Code 6(1)i. Criticises, maligns or slanders any individual in person or certain groups, segments of social, public and moral life of the country – The show claimed that former Prime Minister Manmohan Singh had links with ISIS, Osama Bin Laden and Pakistan, which he employed to let more Muslims into the bureaucracy. Syed Zafar Mahmood of Zakat Foundation — once by PM Modi himself — was shown to be in the same league.
Code 6(1)m. Contains visuals or words which reflect a slandering, ironical and snobbish attitude in the portrayal of certain ethnic, linguistic and regional groups – At multiple points in the show, Chavanke used cartoons with big beards, crooked noses and skull caps to represent Muslims.
Sudarshan News’s claim that the show did not violate any programme codes was an obvious falsehood. Since the government of India was prepared to be misled, it deserves as much responsibility for poisoning the airwaves as the channel itself.
Despite everything, the absence of heavyweight advertisers like Amul during the show’s broadcast is an encouraging sign. Brands like Sachi Saheli and Hem Pushpa did feature before the show started, and ads from the Uttar Pradesh government flashed after it ended – but there were no cues and cuts for advertisement during the show. The screen did not contract and expand to tell us noble things about Amul products.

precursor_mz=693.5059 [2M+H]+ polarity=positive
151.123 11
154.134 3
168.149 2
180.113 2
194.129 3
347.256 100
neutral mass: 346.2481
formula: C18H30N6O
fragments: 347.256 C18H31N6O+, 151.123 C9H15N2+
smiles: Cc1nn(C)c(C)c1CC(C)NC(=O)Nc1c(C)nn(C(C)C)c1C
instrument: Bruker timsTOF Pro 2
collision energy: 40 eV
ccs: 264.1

The takeaway here is that pressuring advertisers works. Brands are always anxious about how they are viewed by the people – divided into customers and potential customers. Crores are funnelled into PR and advertising to make the brand appear speckless and wholesome. The questions put to the Amul in late August were simple: with a wide customer base across the country, including people from every religious groups, does the dairy company endorse anti-Muslim hatred? Did it consider it ethical to cash in on divisive shows presented by frothing demagogues? Was Amul okay with funding hate?
These questions were once put to Renault, an advertiser on Republic Bharat, and the French company . Ditto for almost two dozen brands and .
But while private entities shied away from the show, an elected government did not. A UP government ad featuring Chief Minister Ajay Bisht (popularly known as Yogi Adityanath) showed up soon after the segment concluded. What does this say about a government elected in a state where every fifth citizen is a Muslim? The attitude of Bisht and his party, the BJP, towards Muslims is . But for it to patronise a channel like Sudarshan TV — broadcast all over the country and the internet — is to use tax-payers money to demonise a part of the society and flare communal passions.
If not the Modi government, the Supreme Court had the opportunity to take such factors into account and assess the contents of the show. But the Honourable institution let it pass. In September, it to impose a pre-broadcast ban on the show because it was based on an “unverified transcript of the clip”.
Now that Chavhanke has gone ahead and done exactly what he said he would do, while being enriched by the UP government, the Esteemed Lordships should meditate on the complex nature of ‘verification’.